Summary: How Microsoft uses ActiveSync to shut out Free software with software patents; OOXML patents and other issues revisited; Bilski to be revisited by the Supremes, who can axe software patents in the United States
Microsoft’s plan for fighting Free software involves software patents that essentially impose a tax on use. One example of a software patents vector is ActiveSync, which we last wrote about right here, with other examples in [1, 2]. Now there is another Microsoft patent deal (ActiveSync), which serves the same agenda of imposing a tax on access to protocols. What will the European Commission say about that? Is it familiar with this issue already?
It happens to be a similar case with OOXML, which Microsoft knew all along had patent issues but kept them secret and lied to the public about them. Microsoft Nick is now showing that OOXML has other issues too; even users of Microsoft Office are unnecessarily facing barriers because Microsoft changed its proprietary formats.
Microsoft is optimizing its upcoming Office Web Apps for .docx, .pptx, and .xslx, which will boost the online accessibility of documents uploaded from users’ desktops—but in the process, perhaps making life more difficult for those using older versions of Office. During testing of the Web Apps technical preview, eWEEK found that documents with .xls and .ppt file extensions could not be edited through the browser, although they could still be viewed and downloaded.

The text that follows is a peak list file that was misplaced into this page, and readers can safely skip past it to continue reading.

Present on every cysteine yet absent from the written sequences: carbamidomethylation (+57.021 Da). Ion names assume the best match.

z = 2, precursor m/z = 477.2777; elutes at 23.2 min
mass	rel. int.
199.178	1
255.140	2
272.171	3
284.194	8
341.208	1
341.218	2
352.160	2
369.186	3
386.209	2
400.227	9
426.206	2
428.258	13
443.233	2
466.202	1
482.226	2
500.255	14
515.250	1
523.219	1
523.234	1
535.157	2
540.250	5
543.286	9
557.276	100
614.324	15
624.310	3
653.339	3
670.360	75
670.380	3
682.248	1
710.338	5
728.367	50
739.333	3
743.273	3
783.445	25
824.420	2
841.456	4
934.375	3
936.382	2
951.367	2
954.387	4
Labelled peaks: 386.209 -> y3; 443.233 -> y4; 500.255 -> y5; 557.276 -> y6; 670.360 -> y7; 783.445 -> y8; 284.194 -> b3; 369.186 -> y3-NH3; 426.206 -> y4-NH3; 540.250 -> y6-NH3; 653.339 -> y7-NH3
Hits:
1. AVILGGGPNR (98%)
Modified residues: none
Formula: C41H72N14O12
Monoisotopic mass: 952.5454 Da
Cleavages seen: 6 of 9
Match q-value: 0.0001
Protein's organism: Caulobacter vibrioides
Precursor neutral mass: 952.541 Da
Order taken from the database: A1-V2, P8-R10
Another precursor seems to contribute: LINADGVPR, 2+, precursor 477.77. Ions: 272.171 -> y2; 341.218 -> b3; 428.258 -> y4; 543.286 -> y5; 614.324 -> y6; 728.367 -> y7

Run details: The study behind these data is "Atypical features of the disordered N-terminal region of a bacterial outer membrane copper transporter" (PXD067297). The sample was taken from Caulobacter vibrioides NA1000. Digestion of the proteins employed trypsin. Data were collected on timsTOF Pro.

Meet the OOXML upgrade treadmill. Many say that OOXML is about forced upgrades along with other tricks like breaking compatibility with rival office suites, all while pretending to have gone “open”. And again, what about the patents? OOXML remains a patent trap. Groklaw has just published an article that challenges Microsoft’s Bilski amicus brief, which is in favour of software patents of course.
I have noticed something about PDF the amicus brief from Microsoft, Philips and Symantec submitted to the US Supreme Court in the In re Bilski case. This amicus brief relies on a particular interpretation of the history of computing and on its own description of the inner workings of a computer to argue that software should be patentable subject matter. I argue that both the history and the description of the actual working of a computer is inaccurate.
The Supreme Court’s decision could put an end to software patenting in the United States and the hearing is very near. It’s only a week away.
The United States Supreme Court will hear a patent case on Nov. 9 that has implications for both method and software patents, and it has gained widespread attention from industry groups, professors and businesses looking to influence the high court’s thinking.
But at least one lawyer expects that the decision made in this case will not fix anything at the United States Patent and Trademark Office (USPTO).
Interestingly enough, the previous ruling on the Bilski case already kills software patents. █